Setting up clusters of servers#
To configure a cluster of servers, set up a shared database and file system for the servers to use.
- Each server in the cluster must run the same version of HCL™ Launch.
- Ensure that each server can connect to each other server on the network. For example, ensure that your firewall rules allow the servers to communicate over HTTPS and JMS.
To set up servers in a clustered configuration, you install servers on separate systems and connect the servers to the same database and network storage. Several log and configuration files are stored in the shared network storage, but each server also independently maintains some configuration information, such as database and JMS connection information. The database stores other configuration information and runtime data, as well as other information. Because the servers share the database, all servers run on the same interval.
Note: To create a second server in an high-availability setup use the HCL Launch installer. An install which copies server install files to create a second server is not supported.
Then, you configure a load balancer to distribute the traffic between the servers. Instead of accessing the servers directly, users access the load balancer URL. To the users, that URL appears to host a single instance of the server with high capacity; users are unaware of the multiple servers.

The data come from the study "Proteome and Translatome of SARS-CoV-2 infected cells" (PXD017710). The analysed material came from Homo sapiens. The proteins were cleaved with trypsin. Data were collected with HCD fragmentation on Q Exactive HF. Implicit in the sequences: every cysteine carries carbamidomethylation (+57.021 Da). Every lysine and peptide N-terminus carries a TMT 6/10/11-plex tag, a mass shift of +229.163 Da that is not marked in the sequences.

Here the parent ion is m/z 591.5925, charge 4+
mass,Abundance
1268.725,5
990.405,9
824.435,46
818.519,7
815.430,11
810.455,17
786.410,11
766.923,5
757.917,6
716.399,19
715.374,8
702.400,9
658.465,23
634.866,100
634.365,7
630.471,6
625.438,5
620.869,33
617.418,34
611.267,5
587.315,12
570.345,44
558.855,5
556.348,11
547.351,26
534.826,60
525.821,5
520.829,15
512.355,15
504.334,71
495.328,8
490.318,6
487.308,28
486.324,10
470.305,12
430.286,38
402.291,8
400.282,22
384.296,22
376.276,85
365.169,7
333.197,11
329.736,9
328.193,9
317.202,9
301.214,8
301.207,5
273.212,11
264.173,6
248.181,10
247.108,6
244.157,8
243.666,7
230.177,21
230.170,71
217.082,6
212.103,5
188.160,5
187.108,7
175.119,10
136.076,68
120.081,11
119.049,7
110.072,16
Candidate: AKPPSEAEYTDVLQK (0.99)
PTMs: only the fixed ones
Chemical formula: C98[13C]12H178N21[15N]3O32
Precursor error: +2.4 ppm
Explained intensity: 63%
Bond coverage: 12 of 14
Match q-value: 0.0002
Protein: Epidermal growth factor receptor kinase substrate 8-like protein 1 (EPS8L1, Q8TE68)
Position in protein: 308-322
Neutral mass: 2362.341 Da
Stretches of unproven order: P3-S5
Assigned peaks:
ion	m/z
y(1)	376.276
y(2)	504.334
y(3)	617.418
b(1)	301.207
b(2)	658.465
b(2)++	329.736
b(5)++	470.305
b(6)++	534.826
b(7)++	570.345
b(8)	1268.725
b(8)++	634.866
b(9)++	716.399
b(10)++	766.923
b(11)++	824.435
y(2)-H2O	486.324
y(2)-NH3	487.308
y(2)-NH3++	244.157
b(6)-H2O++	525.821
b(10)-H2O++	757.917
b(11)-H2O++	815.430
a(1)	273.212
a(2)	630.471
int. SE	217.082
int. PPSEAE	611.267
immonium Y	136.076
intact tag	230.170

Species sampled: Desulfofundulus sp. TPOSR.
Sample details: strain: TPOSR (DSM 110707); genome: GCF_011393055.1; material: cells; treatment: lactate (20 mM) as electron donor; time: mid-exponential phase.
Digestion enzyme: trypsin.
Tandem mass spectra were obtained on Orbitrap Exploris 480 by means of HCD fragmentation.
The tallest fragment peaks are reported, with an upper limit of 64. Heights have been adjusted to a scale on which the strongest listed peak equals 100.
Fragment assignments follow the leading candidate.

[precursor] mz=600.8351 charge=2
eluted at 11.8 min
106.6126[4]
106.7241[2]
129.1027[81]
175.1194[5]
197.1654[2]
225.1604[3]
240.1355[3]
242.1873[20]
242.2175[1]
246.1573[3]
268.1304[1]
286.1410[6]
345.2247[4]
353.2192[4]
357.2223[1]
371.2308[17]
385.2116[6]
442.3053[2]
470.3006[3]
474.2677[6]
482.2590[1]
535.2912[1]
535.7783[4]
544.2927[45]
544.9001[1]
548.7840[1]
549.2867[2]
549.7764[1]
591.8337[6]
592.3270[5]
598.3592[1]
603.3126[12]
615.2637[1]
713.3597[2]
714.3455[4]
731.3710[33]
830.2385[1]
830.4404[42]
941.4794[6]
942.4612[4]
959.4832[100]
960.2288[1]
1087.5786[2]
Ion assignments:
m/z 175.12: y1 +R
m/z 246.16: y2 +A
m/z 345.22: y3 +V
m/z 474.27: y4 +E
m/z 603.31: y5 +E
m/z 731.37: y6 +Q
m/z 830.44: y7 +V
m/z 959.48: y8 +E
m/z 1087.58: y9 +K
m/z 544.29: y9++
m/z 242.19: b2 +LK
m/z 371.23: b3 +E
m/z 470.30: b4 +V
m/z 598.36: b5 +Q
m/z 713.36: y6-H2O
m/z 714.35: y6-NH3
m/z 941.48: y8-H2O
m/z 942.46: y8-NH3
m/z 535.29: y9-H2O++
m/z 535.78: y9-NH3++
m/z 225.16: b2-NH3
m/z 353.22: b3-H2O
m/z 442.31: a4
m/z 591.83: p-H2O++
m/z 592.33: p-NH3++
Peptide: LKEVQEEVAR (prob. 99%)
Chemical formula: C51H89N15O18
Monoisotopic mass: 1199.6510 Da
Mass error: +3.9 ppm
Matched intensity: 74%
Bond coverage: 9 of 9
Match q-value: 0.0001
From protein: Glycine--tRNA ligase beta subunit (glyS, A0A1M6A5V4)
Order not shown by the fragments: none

Note: Servers, agents, and agent relays communicate in several ways: via HTTP/HTTPS on the default ports 8080 and 8443, via JMS on the default ports 7918 and 7916, and via WebSocket connects on the default port 7919. To set up the cluster, you must configure the load balancer to distribute the HTTP/HTTPS traffic but not the JMS traffic. In general, load balancers work well with HTTP/HTTPS traffic because this traffic is stateless and works on a request and response cycle. By contrast, JMS connections are long-lived and include a state that is not visible to the load balancer. Therefore, in general, load balancers are not effective in balancing the JMS traffic and do not increase performance with respect to this traffic.
To ensure high availability of the JMS traffic, configure agents and agent relays for failover as described in Configuring agents for failover and Configuring agent relays for failover. In addition, you can also use DNS-level redirection to allow multiple servers or relays to act as a cluster for redundancy.
Set up a shared database for the servers to use.
Set up network storage for the server configuration files.
Because each cluster server must access the same configuration files, each server must have access to this network storage.